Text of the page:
When it comes to actually implementing this flow, there are two styles of architecture we could follow. With orchestration, we rely on a central brain to guide and drive the process, much like the conductor in an orchestra. With choreography, we inform each part of the system of its job, and let it work out the details, like dancers all finding their way and reacting to others around them in a ballet.
Let’s think about what an orchestration solution would look like for this flow. Here, probably the simplest thing to do would be to have our customer service act as the central brain. On creation, it talks to the loyalty points bank, email service, and postal service as we see in Figure 4-3, through a series of request/response calls. The customer service itself can then track where a customer is in this process. It can check to see if the customer’s account has been set up, or the email sent, or the post delivered. We get to take the flowchart in Figure 4-2 and model it directly into code. We could even use tooling that implements this for us, perhaps using an appropriate rules engine. Commercial tools exist for this very purpose in the form of business process modeling software. Assuming we use synchronous request/response, we could even know if each stage has worked.
The downside to this orchestration approach is that the customer service can become too much of a central governing authority. It can become the hub in the middle of a web, and a central point where logic starts to live. I have seen this approach result in a small number of smart “god” services telling anemic CRUD-based services what to do.
With a choreographed approach, we could instead just have the customer service emit an event in an asynchronous manner, saying Customer created. The email service, postal service, and loyalty points bank then just subscribe to these events and react accordingly, as in Figure 4-4. This approach is significantly more decoupled. If some other service needed to reach to the creation of a customer, it just needs to subscribe to the events and do its job when needed. The downside is that the explicit view of the business process we see in Figure 4-2 is now only implicitly reflected in our system.
This means additional work is needed to ensure that you can monitor and track that the right things have happened. For example, would you know if the loyalty points bank had a bug and for some reason didn’t set up the correct account? One approach I like for dealing with this is to build a monitoring system that explicitly matches the view of the business process in Figure 4-2, but then tracks what each of the services does as independent entities, letting you see odd exceptions mapped onto the more explicit process flow. The flowchart we saw earlier isn’t the driving force, but just one lens through which we can see how the system is behaving.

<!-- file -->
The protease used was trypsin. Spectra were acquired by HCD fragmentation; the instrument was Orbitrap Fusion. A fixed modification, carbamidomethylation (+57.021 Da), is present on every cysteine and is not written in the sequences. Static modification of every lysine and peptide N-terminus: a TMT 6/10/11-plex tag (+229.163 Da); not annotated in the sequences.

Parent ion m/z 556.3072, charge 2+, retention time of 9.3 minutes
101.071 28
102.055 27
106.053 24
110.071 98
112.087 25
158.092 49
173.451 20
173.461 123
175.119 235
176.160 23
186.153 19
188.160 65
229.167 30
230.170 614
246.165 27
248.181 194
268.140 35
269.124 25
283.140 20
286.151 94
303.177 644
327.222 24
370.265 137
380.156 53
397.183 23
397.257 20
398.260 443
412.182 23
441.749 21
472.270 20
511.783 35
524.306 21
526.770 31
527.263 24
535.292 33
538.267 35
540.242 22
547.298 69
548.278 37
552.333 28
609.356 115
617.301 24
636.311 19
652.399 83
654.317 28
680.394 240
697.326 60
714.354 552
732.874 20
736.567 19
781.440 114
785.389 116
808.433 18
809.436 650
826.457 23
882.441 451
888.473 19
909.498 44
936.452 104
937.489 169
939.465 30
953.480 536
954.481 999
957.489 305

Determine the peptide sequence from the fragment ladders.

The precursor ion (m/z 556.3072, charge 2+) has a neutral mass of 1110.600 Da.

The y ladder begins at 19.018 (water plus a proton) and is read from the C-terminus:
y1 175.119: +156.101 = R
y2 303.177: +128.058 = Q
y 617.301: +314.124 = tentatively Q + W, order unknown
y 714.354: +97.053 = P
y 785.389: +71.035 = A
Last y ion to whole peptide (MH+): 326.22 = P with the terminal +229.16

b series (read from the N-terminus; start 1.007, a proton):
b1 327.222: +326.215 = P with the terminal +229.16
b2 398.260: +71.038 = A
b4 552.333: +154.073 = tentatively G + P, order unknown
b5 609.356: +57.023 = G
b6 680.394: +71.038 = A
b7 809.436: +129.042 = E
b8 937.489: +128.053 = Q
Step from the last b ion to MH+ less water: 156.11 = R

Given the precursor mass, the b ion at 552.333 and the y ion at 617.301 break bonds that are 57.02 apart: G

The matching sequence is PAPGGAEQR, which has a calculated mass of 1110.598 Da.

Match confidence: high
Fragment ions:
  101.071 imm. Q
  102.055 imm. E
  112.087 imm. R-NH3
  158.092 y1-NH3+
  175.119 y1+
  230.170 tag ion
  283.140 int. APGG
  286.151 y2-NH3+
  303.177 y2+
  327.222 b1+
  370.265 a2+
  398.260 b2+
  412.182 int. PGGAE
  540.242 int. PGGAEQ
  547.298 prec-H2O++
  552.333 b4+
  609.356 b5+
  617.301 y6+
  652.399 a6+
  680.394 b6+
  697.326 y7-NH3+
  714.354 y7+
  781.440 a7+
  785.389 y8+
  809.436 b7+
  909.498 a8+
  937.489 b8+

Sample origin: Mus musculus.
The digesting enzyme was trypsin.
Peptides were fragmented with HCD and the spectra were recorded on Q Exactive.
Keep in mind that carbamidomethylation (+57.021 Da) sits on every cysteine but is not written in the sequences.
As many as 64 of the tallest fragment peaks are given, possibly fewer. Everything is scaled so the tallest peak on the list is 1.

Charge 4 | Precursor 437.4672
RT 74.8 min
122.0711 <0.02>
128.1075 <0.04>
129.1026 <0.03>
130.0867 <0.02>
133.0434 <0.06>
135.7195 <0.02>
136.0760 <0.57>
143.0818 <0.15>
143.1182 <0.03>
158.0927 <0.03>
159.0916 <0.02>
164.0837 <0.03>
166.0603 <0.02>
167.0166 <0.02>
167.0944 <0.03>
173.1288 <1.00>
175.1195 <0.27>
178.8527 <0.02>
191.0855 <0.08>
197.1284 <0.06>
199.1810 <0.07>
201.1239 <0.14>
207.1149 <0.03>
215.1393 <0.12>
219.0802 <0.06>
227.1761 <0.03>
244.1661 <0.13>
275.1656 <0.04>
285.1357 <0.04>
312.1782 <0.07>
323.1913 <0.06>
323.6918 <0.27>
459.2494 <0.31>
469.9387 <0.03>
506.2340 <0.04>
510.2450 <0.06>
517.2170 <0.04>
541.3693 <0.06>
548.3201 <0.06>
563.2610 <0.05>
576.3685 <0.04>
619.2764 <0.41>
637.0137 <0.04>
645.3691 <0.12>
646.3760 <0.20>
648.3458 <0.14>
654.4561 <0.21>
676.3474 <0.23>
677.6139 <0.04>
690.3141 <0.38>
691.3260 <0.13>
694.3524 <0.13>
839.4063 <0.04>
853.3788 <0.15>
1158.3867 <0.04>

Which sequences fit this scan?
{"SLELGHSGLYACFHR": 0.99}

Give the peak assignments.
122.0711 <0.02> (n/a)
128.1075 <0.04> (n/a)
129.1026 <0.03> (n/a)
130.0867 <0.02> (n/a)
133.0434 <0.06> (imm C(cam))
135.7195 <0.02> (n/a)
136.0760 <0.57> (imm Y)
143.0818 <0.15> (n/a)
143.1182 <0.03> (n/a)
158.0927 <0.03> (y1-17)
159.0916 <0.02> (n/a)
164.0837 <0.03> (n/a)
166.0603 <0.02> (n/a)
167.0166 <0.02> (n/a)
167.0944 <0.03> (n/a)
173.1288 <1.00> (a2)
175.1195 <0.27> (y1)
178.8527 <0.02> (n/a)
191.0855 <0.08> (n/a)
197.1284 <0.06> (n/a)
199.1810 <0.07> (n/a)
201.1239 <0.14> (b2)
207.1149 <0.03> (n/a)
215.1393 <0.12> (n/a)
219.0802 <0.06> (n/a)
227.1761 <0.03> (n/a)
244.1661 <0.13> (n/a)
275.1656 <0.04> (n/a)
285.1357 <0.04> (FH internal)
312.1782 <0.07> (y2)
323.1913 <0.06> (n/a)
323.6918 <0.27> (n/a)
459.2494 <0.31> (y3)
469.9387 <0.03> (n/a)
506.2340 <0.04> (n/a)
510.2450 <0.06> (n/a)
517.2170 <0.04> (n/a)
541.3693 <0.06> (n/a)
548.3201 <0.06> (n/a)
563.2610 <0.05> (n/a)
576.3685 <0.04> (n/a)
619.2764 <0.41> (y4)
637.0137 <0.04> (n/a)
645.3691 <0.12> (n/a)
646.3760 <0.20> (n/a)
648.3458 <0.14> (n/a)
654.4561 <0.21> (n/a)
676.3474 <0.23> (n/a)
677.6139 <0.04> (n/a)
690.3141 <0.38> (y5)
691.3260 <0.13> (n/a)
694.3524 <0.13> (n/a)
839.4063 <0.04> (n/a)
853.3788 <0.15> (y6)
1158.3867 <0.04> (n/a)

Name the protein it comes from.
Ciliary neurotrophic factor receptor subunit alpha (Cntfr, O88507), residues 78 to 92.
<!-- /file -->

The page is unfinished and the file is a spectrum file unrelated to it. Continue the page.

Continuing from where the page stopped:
In general, I have found that systems that tend more toward the choreographed approach are more loosely coupled, and are more flexible and amenable to change. You do need to do extra work to monitor and track the processes across system boundaries, however. I have found most heavily orchestrated implementations to be extremely brittle, with a higher cost of change. With that in mind, I strongly prefer aiming for a choreographed system, where each service is smart enough to understand its role in the whole dance.
There are quite a few factors to unpack here. Synchronous calls are simpler, and we get to know if things worked straightaway. If we like the semantics of request/response but are dealing with longer-lived processes, we could just initiate asynchronous requests and wait for callbacks. On the other hand, asynchronous event collaboration helps us adopt a choreographed approach, which can yield significantly more decoupled services—something we want to strive for to ensure our services are independently releasable.
We are, of course, free to mix and match. Some technologies will fit more naturally into one style or another. We do, however, need to appreciate some of the different technical implementation details that will further help us make the right call.
To start with, let’s look at two technologies that fit well when we are considering request/response: remote procedure call (RPC) and REpresentational State Transfer (REST).
Remote procedure call refers to the technique of making a local call and having it execute on a remote service somewhere. There are a number of different types of RPC technology out there. Some of this technology relies on having an interface definition (SOAP, Thrift, protocol buffers). The use of a separate interface definition can make it easier to generate client and server stubs for different technology stacks, so, for example, I could have a Java server exposing a SOAP interface, and a .NET client generated from the Web Service Definition Language (WSDL) definition of the interface. Other technology, like Java RMI, calls for a tighter coupling between the client and server, requiring that both use the same underlying technology but avoid the need for a shared interface definition. All these technologies, however, have the same, core characteristic in that they make a local call look like a remote call.